Subject:: Request dated January 3, 2007, requesting a Final Agency Determination for the 2004 crop year regarding the interpretation of 7 U.S.C. Section 1508(a)(1), and the related provisions regarding cause of loss in section 12, and in section 14 (Your Duties) of the Common Crop Insurance Policy Basic Provisions (Basic Provisions),
published at 7 C.F.R. 457.8. This request is pursuant to 7 C.F.R. part 400, subpart X.
7 U.S.C. § 1508 states, as here pertinent:
(a) Authority to Offer Insurance
(1) In General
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To qualify for coverage under a plan of insurance, the losses of the insured commodity must be due to
flood, or other natural disaster (as determined by the Secretary).
Section 12 of the Basic Provisions for the 2004 crop year states, as here pertinent:
12. Causes of Loss
The insurance provided is against only unavoidable loss of production directly caused by specific causes of loss contained in the Crop Provisions.
All other causes of loss……are NOT covered.
Section 14 of the Basic Provisions for the 2004 crop year states, as here pertinent:
14. Duties in the Event of Damage or Loss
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(e) You must establish…that the loss of production or value was directly caused by one or more of the insured causes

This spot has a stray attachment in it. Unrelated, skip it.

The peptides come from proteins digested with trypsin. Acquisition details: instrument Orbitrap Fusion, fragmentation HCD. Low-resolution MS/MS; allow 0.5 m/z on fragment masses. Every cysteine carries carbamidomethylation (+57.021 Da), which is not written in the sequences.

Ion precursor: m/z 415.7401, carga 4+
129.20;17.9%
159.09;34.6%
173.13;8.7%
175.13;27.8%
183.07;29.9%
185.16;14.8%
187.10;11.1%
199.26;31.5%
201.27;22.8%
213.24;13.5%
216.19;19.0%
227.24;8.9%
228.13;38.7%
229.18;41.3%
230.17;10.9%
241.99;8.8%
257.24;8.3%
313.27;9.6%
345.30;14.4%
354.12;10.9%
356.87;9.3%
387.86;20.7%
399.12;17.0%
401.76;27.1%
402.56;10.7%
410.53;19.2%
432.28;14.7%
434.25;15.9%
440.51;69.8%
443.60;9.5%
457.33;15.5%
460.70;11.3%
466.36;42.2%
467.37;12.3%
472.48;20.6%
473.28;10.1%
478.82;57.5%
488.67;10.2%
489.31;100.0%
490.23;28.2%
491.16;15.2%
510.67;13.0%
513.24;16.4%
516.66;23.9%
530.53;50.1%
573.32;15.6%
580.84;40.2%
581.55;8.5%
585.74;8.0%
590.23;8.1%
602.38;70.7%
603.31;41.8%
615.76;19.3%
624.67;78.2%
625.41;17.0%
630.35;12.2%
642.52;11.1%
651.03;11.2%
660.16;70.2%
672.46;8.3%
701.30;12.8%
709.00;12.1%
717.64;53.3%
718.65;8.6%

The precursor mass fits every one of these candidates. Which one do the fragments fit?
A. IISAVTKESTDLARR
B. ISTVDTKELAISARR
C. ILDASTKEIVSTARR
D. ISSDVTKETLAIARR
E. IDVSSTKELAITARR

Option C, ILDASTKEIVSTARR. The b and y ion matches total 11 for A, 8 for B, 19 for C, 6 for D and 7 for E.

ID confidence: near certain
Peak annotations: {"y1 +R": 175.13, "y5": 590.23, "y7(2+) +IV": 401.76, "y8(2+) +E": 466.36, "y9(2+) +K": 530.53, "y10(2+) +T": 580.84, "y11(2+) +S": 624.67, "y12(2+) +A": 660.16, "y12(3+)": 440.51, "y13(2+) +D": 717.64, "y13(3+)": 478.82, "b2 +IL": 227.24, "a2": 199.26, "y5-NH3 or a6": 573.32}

specified in the Crop Provisions.
The requestor interprets the cited policy provisions as requiring the following in regard to a circumstance where an insured’s yields were uncommon to the area, such that the insured’s yields differed substantially from those of surrounding farms
which experienced the same natural conditions and causes of loss:
(1) The burden is on the insured to establish that the loss of production or value was directly caused by one or more of the insured causes
specified in the Crop Provisions;
(2) An approved insurance provider may assume the loss was avoidable or not directly caused by an insured cause if the cause to which the insured attributes the loss was common to the area
but the insured’s yields were uncommon to the area; and
(3) “Yields uncommon to the area” under such circumstances is a valid and
permissible contractual reason for denial of a claim.
The requestor interprets the Basic Provisions as requiring an approved insurance provider to